In 1927, the leading company in the design, Breitfeld-Daněk, merged with the company Českomoravská-Kolben and formed CKD. This lead not to the termination of the project, instead it was decided to modify the vehicle again. The complete vehicle was revised and the engine was replaced by a more powerful WD 60PS 60hp engine. The turret was also replaced, by a round-shaped one which carried two machine guns. The designation of this modified vehicle as it now had a 60hp engine was changed to KH-60. Despite the improved performance, the army still decided not to order it, but they accepted the prototype in 1930 and it received the registration number 13362. Two more vehicles were built as tractors, which got the attention of the Soviet Union and both were sold to them in 1927. The Soviets already had the Kommunar tractors in service, which were also based on the WD 50 tractor.
The KH-50 tank showing how the ramps are used to change from tracks to wheels. Photo: Bellona Publishing
After two years, in 1929, CKD made its last attempt to improve the vehicle and sign a contract with the army. The turret was rebuilt and the lifting system of the wheels was improved and made more reliable. The engine was replaced, again by a more powerful one, with 70hp. The designation for this vehicle was now KH-70. However, the Czech army was not interested at all in buying the vehicle, because they viewed it as obsolete. The vehicle was examined by the Italian army, but if it was sold to them is unclear. Due to the failure of this latest creation, the project was finally canceled and CKD turned its attention to building ‘normal’ tanks.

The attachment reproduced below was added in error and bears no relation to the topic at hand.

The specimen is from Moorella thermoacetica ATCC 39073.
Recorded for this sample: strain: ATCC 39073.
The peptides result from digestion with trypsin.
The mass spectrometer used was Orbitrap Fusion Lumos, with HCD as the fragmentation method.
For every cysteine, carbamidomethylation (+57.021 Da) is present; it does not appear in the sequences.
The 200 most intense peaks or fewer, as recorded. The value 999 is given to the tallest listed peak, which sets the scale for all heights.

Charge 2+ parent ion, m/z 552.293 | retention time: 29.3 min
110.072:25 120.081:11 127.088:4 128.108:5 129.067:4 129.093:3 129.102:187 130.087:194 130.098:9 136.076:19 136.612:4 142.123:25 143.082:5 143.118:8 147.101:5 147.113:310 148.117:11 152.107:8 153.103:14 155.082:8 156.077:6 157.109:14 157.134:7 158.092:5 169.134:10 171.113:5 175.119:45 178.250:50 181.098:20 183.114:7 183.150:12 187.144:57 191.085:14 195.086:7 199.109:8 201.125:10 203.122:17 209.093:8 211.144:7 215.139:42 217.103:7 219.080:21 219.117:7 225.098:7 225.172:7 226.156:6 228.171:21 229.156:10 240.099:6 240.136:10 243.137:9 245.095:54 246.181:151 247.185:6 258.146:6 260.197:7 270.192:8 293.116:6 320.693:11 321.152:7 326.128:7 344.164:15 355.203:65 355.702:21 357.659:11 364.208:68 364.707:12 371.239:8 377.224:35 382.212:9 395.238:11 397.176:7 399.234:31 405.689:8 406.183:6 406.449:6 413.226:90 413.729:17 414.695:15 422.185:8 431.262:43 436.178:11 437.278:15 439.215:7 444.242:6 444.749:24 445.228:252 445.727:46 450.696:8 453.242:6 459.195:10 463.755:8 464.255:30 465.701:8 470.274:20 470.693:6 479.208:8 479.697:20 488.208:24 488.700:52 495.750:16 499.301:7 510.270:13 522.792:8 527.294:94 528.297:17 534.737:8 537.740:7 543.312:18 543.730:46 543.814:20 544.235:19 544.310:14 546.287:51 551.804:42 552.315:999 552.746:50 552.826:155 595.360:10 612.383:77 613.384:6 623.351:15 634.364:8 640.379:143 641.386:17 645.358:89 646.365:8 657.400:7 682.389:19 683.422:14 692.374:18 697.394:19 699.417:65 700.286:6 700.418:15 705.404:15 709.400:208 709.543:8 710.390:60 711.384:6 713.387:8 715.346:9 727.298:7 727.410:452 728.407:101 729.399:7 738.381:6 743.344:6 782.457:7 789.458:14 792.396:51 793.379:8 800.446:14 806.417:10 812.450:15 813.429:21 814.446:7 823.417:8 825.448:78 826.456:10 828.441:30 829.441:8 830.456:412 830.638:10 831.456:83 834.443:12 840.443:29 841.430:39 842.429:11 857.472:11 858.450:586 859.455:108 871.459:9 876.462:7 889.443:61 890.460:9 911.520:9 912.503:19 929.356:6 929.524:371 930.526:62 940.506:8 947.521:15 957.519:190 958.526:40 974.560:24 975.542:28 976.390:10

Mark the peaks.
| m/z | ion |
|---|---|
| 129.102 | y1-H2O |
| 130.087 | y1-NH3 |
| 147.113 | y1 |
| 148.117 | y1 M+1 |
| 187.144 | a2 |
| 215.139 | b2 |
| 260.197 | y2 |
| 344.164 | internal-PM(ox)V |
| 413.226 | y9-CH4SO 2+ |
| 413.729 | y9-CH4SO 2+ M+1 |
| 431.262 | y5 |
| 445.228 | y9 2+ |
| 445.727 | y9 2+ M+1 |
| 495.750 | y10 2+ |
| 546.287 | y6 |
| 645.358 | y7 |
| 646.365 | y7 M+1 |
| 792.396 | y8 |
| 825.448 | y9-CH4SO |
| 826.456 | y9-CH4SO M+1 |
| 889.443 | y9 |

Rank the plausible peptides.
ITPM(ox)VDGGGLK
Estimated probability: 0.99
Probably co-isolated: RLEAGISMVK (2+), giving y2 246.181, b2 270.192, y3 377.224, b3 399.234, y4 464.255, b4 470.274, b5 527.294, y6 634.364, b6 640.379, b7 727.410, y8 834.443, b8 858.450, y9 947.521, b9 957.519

The engineer who participated in the design process of this vehicle and became very successful was the Russian engineer Alexey Surin. He fled to Czechoslovakia after the Reds had won the civil war and became an engineer of CKD in 1923.
The KH-50 used the original engine, a Hanomag four-cylinder, four-stroke, water cooled 50 hp engine, but it was swapped from the front to the back of the tractor. It could be powered with either benzene, gasoline or kerosene. The KH-60 and KH-70 were both powered by more powerful engines from the same company. The driver’s position was moved from the back to the front and lowered into the hull. The front hull was redesigned and somewhat similar to the Renault FT, already in use in the Czechoslovak army.